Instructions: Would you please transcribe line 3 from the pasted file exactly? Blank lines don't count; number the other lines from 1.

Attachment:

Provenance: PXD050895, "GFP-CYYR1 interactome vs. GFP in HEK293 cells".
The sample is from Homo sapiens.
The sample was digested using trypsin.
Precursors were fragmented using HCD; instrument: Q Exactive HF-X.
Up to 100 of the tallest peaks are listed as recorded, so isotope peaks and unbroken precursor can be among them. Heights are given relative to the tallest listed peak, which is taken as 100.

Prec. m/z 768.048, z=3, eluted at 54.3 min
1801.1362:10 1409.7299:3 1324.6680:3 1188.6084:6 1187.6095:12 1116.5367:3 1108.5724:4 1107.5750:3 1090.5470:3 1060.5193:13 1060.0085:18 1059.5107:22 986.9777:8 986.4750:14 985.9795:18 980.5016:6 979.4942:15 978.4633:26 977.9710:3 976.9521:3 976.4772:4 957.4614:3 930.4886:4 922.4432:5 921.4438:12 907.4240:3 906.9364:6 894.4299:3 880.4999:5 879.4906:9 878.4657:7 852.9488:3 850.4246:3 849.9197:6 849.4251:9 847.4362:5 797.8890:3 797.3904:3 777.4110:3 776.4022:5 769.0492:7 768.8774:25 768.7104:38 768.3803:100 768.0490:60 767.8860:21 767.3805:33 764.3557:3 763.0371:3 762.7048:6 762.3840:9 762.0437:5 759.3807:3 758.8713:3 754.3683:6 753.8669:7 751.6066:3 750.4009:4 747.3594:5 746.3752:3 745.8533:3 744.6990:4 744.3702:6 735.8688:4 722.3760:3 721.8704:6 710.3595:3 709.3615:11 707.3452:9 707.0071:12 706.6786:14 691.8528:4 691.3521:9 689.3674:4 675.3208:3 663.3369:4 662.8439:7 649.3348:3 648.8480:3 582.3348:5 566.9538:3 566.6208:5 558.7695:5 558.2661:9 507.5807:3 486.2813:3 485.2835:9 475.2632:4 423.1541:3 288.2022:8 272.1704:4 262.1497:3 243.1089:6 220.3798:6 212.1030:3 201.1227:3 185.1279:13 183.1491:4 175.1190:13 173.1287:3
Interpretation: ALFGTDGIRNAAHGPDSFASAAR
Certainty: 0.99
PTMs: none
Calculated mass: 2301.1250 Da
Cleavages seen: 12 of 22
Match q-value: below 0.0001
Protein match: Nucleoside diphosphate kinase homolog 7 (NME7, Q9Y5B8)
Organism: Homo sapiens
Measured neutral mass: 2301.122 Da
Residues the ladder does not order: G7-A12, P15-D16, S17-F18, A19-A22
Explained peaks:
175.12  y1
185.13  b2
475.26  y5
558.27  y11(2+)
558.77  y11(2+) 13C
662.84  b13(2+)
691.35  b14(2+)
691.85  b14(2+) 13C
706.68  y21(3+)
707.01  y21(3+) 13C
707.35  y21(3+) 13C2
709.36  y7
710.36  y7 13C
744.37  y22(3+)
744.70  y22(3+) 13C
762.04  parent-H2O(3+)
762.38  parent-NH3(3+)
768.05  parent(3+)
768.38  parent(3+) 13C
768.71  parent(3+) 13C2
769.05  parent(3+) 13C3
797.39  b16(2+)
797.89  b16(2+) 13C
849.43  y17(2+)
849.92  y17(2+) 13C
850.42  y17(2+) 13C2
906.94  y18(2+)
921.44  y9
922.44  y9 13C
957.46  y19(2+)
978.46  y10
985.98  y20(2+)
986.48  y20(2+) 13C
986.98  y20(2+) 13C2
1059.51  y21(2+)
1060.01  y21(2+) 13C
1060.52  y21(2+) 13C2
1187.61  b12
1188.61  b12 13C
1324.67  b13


The sample was digested using trypsin.